There has been an ongoing debate whether out-of-home day care for infants is desirable or not. This essay has looked at arguments by both proponents and opponents of out-of-home day care for infants and reached a conclusion that such form of day care should be regarded as a positive phenomenon for a variety of reasons.
The first reason why day care for infants is positive is associated with the fact that socialization at early stages of development has positive consequences for the child’s further ability to function socially. Studies have linked day care with such effects on later development as reduced propensity to crime and violence (Roberts, 1996). When children learn to interact with other at the stage of infancy, they are far more likely to develop strong social skills in the future.
One more positive aspect of day care for infants is that it results in cognitive gains (Roberts, 1996). That is, infants in day care develop their mental abilities faster that those who stay at home. Infants in day care are stimulated to absorb and process new information and get accustomed to new surroundings. This enhances their coping skills that are crucial for success in later life.
One more important argument in favor of out-of-home day care concerns not with infants but with mothers. Placing a child in day care allows mothers to pursue career and realize their rights to employment. Necessity to care for children often put women in a disadvantaged position compared to men. Women have to take several years off the job to care for their children if day care option is unavailable. Many employers are reluctant to hire mothers back, either because their position has been taken by somebody else or because mothers’ skills are outdated and do not meet the requirement of the fast-paced business world. Some employers do not want to hire women in the first place, as they are aware of the possibility of female employees getting children at some stage. Thus, achieving gender equality in the workplace is only possible if out-of-home day care becomes widely accepted by mothers.
There are several arguments frequently cited by the opponents of out-of-home day care that need in-depth analysis. One of them concerns the possibility of quick spread of infectious diseases in day care settings. Since infants’ organisms are especially susceptible to such diseases, public exposure at the earliest stages of life should be minimized. Contracting an infectious disease might have very detrimental consequences for health of the infant and in the most serious cases can result in child’s death.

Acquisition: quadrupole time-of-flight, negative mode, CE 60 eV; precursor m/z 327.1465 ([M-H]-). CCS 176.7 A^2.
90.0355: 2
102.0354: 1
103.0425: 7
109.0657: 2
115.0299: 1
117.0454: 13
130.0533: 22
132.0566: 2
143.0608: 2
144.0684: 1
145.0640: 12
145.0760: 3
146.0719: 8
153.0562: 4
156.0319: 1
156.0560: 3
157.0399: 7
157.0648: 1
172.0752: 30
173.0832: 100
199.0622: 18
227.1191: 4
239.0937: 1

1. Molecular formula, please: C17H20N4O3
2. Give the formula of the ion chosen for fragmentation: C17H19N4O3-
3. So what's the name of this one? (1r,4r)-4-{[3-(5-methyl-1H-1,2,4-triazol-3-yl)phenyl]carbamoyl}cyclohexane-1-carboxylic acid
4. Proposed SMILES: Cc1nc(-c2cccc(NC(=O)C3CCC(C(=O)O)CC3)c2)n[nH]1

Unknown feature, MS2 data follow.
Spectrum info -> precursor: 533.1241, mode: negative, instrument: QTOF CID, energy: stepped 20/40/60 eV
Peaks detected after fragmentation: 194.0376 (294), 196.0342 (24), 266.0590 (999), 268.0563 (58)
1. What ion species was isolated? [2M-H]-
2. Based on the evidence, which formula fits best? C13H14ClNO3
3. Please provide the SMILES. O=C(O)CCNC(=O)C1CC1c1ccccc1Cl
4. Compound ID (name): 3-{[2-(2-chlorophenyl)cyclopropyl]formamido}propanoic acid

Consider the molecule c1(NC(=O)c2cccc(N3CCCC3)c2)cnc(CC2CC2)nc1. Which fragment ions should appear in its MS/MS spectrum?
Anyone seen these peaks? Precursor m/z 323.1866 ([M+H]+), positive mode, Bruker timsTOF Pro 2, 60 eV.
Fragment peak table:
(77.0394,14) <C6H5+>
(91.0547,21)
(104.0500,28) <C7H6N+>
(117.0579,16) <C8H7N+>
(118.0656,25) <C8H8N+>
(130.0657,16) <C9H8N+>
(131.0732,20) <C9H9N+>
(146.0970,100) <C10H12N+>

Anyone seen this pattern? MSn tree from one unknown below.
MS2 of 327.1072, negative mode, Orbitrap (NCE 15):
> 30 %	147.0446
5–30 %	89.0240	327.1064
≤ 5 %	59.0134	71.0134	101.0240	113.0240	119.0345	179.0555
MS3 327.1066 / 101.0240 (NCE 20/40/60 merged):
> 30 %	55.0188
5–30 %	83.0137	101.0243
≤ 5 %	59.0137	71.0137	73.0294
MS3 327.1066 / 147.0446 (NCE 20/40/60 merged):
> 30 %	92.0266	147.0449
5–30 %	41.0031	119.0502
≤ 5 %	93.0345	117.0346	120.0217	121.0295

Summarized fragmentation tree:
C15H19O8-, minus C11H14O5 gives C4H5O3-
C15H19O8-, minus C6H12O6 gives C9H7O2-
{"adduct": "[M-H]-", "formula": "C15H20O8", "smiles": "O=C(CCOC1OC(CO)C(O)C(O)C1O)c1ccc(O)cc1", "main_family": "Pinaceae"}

However, as Roberts (1996) reports, ‘[e]vidence from a randomised trial suggests that the effect of infant day care on infectious disease morbidity is not as great as would be expected on the basis of results from observational studies’ (p. 73).
Furthermore, if this logic was followed, any form of socialization between children could have been labeled as dangerous and undesirable. There are chances of contracting infectious diseases at all public institutions such as schools or public transport. Instead of depriving children from benefits of interaction, stricter diseases control and prevention should be in place.
One more argument that is often used by the opponents of out-of-home day care is that the level of stress infants have to cope with when being placed in unfamiliar surroundings might be detrimental for their physical and mental health. Separation anxiety might become a serious problem for some children leading to phobias or other psychic deviations in later life. It has been argued that ‘[i]nfants’ emotional development may be disrupted when the attachment process is undermined by the repeated extended separation involved in placing an infant in full-time daycare’ (Pagewise, 2002, para. 1).
However, it has been already noted that day care results in improved cognitive and socialization skills. While some problems may arise, gains in social skills eventually outweigh possible problems encountered by infants:
‘Although children enrolled in infant day care during their first year have sometimes been characterized as aggressive with their peers and more noncompliant with adults, they have been characterized as more sociable with their peers as well’ (Volling & Feagans, 1995, p. 177).
One more fear associated with out-of-home day care is that infants might connect less to their parents. However, no persuasive evidence for that has been found to date.
Therefore, it is possible to conclude that out-of-home day care for infants is a positive phenomenon. It contributes to child development as well as female employability. In the future, out-of-home day care should become a widely accepted phenomenon in our society.
Pagewise. (2002). ‘Day care information: effects on infants emotional development.’ Retrieved October 27, 2008, from http://www.essortment.com/all/daycareinform_rwyy.htm
Roberts, I. (1996). Out-of-home day care and health. Archives of Disease in Childhood, 74(1): 73-76.
Volling, B.L., & Feagans, L.V. (1995). Infant Day Care and Children’s Social Competence. Infant Behavior and Development, 18(2): 177-188.